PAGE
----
We at the Hits were especially amused by a piece in the Freep by Nancy Kaffer
, in which the columnist was given a personal tour of the Moroun empire by none other than heir apparent Matt Moroun. It all started when Kaffer wrote a March 11 editorial
expressing open doubt and outright dismay that the Detroit Economic Development Corp. board voted to sell one of Manuel “Matty” Moroun’s companies 40 acres of land for $2.24 million.
We could give plenty of reasons why Moroun doesn’t deserve the aid of any public-private partnership. Our own Jack Lessenberry points out how
“Matty Moroun has managed to successfully buy off the legislature through the form of legalized bribery known as ‘campaign contributions.’” Or the way he reneged on his part of a deal with MDOT over the Gateway Project
. Or the way he unilaterally took over part of Riverside Park, staffed it with at least one shotgun-toting security guard, and claimed to be doing so because he was invested with the power of the federal government
. Even other rich people don’t like Moroun, as evidenced in a 2004 Forbes piece
that likened Moroun to a “troll under the bridge.”
If there’s a billionaire in Detroit who decided to make it his life’s work to become a caricature of Mr. Burns on The Simpsons
, it would be hard for him to outshine Moroun on that score.
The March editorial, however, chose to take the Moroun empire to task on its blighted properties, which include Michigan Central Station, which was for decades an example of what you can do with a signature building when you largely leave it open to vandals, scrappers, and the elements.
This prompted Moroun to contact the newspaper, after which Kaffer was given a carefully guided tour, under the watchful eye of former state legislator Shanelle Jackson, formerly a recipient of direct campaign contributions from the Morouns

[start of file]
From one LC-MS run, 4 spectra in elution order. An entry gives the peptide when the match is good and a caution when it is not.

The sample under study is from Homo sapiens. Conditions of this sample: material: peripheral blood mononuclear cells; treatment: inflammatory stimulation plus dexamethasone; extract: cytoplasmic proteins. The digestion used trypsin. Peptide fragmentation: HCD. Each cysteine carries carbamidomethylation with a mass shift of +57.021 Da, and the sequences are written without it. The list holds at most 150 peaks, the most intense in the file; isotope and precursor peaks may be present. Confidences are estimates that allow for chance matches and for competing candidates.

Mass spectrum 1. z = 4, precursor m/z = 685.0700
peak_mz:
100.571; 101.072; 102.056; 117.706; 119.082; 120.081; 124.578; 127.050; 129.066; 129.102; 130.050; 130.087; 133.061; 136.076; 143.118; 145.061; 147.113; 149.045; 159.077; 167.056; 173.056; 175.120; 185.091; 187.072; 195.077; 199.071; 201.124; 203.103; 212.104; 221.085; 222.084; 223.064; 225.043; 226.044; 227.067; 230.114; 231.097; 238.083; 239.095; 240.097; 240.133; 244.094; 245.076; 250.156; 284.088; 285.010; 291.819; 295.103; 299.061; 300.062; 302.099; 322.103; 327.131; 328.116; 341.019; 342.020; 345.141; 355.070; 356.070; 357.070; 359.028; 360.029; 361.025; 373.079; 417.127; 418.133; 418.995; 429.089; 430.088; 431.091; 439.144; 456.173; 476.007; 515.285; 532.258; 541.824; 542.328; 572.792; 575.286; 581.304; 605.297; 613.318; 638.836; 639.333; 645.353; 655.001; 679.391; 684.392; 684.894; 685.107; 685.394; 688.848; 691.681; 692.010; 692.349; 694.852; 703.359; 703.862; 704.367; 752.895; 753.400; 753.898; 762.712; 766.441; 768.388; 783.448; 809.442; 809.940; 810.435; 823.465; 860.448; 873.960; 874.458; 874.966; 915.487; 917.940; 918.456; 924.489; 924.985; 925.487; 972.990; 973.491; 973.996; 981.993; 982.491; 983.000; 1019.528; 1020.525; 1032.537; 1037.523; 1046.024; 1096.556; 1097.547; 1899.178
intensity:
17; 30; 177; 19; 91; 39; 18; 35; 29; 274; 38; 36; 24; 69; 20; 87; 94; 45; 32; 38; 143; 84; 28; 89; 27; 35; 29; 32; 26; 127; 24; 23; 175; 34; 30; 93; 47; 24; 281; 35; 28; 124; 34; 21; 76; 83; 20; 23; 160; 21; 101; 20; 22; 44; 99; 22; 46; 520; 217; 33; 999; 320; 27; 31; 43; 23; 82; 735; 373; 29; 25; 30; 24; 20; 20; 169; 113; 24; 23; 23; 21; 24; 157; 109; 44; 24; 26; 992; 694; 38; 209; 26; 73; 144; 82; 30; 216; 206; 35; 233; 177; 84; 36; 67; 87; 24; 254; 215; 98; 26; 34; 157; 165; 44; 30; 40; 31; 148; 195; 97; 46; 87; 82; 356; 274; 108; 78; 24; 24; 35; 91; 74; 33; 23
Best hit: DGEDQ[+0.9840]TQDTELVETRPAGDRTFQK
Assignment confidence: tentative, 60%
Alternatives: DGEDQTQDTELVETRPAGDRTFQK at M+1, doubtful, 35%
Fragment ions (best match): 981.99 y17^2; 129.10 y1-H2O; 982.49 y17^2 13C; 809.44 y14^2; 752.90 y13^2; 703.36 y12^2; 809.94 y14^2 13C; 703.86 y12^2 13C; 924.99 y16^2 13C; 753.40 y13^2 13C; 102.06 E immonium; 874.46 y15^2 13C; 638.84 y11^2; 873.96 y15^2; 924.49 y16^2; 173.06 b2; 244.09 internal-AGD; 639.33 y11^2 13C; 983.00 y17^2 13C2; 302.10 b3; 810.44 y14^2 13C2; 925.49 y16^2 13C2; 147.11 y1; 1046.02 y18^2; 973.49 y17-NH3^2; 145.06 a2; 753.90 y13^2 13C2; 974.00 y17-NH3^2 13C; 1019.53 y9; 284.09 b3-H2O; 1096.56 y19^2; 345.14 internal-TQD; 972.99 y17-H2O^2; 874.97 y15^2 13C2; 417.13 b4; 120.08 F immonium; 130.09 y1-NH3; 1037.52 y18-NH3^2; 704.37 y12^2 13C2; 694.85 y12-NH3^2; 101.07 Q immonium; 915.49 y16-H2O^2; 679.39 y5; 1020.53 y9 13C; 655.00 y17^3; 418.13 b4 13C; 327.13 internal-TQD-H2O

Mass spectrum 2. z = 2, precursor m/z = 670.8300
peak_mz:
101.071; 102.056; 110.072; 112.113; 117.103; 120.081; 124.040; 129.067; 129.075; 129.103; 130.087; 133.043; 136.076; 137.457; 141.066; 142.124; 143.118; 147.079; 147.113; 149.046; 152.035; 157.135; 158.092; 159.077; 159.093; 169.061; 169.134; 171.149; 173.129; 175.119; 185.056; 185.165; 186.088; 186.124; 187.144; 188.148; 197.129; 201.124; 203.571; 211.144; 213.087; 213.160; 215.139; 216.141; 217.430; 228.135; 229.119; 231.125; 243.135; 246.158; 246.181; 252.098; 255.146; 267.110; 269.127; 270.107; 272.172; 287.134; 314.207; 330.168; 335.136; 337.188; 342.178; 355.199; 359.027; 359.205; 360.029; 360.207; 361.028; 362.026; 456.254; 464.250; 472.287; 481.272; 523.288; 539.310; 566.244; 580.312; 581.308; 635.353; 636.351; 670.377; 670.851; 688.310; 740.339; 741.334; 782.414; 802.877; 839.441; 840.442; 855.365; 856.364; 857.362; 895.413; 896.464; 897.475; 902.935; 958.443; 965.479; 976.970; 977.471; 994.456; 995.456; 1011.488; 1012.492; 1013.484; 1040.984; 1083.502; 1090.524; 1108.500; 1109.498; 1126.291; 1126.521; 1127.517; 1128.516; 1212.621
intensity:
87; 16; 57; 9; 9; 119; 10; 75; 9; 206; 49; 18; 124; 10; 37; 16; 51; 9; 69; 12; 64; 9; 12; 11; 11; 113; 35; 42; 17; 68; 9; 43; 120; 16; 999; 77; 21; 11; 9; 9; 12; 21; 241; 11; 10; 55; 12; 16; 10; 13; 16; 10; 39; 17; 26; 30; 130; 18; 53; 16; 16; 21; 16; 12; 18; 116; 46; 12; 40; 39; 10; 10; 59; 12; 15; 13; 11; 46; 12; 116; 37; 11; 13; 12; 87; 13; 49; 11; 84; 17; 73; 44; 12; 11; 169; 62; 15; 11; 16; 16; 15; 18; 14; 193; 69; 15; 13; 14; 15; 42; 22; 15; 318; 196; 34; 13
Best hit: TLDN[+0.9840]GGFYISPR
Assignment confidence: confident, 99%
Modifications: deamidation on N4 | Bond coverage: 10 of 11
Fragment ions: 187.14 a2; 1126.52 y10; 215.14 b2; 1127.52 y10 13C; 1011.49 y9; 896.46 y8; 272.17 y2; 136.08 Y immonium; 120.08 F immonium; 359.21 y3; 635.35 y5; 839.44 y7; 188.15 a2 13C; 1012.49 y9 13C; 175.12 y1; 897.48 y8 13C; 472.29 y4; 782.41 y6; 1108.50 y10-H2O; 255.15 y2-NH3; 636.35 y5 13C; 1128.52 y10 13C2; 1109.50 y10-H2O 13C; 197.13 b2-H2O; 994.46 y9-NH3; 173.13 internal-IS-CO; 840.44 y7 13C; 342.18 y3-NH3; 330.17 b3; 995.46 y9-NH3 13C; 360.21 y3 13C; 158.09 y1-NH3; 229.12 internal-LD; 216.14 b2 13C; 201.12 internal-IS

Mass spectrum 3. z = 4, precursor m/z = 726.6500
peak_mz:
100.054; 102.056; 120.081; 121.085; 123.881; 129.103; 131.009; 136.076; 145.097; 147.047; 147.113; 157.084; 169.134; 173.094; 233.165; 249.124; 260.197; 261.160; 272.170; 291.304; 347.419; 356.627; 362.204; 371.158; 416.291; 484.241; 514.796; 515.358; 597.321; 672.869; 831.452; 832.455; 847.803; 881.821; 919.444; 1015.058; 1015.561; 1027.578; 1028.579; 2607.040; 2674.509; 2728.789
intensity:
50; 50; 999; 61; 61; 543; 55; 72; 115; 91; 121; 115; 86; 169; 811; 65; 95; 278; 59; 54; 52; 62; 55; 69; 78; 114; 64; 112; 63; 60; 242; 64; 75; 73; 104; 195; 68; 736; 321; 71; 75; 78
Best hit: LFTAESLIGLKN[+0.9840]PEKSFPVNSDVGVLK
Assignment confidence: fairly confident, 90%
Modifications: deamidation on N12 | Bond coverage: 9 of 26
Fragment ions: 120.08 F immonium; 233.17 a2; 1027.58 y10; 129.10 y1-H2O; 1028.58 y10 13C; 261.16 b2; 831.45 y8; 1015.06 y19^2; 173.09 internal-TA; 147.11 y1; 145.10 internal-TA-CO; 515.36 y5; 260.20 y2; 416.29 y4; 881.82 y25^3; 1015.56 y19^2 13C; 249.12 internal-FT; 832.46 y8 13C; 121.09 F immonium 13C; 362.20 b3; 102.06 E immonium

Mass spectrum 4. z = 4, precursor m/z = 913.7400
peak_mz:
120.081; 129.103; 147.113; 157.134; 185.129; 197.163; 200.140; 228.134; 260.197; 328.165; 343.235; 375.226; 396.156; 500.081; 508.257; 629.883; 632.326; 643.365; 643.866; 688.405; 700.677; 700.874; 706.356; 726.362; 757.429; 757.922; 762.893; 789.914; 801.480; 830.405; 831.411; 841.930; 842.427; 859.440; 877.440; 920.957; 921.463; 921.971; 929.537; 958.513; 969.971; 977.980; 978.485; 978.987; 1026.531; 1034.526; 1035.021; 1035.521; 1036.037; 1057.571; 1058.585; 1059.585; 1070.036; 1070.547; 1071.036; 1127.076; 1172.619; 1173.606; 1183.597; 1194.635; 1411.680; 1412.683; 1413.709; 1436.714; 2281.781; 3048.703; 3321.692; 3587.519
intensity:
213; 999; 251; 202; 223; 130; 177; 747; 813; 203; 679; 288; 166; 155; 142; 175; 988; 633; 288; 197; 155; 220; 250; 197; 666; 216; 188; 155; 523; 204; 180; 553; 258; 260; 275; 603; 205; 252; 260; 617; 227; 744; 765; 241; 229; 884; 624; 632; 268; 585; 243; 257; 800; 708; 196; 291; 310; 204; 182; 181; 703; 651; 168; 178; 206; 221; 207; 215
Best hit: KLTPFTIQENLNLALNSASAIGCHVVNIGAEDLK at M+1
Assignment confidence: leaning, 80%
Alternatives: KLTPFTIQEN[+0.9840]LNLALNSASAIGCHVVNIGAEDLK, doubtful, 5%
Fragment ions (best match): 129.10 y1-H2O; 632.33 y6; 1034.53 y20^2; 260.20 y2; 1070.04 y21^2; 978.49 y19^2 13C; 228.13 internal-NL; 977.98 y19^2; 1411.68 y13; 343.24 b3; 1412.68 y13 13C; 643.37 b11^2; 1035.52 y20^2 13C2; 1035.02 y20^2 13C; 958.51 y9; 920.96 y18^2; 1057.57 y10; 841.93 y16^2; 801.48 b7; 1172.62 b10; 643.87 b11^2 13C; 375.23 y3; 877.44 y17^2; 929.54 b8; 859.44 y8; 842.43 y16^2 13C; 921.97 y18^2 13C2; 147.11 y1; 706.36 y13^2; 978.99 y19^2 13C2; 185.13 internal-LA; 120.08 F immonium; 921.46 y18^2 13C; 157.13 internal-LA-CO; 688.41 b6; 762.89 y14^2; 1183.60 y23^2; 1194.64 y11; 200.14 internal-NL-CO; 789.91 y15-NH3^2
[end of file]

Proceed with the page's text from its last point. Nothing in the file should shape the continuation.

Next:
, and now director of public relations for the Ambassador Bridge Co. (Surely, just a coincidence.) We imagine the tour was as painstakingly coordinated as that of a tour of, say, the Soviet Union in the late Brezhnev period, with plenty of lovingly tended vacant lots and carefully sealed buildings standing ready for demolition. Not exactly an independent investigation, in they old days they used to call such demonstrations a “dog and pony show.”
But what amused us most about the piece was how Matt Moroun apparently didn’t make any emotional appeals. We wanted to hear the billionaire’s heir make a bid for our empathy. We longed to hear an attempt to evoke pathos. It must be difficult, to be a scion of Detroit’s least-loved billionaire, in a town that can’t seem to do enough for its super-rich.
Instead, Matt came off as … tin-eared? The kind of guy who says a building preservationists love won’t be demolished because, namely, he doesn’t want it to be? The sort of fellow who totals up how much money his family has spent on property — $462,000 — and downpedals that hefty sum dismissively? A dude who disputes charges that his family isn’t philanthropic by offering zero evidence?
Frankly, we had hoped for a real fireside chat that would pluck our heartstrings. It’s an occasion that calls for Shakespeare. Might we suggest these lines?
If you prick us, do we not bleed?
If you tickle us, do we not laugh?
If you poison us, do we not die?
Then again, how many Detroiters would choose Option B?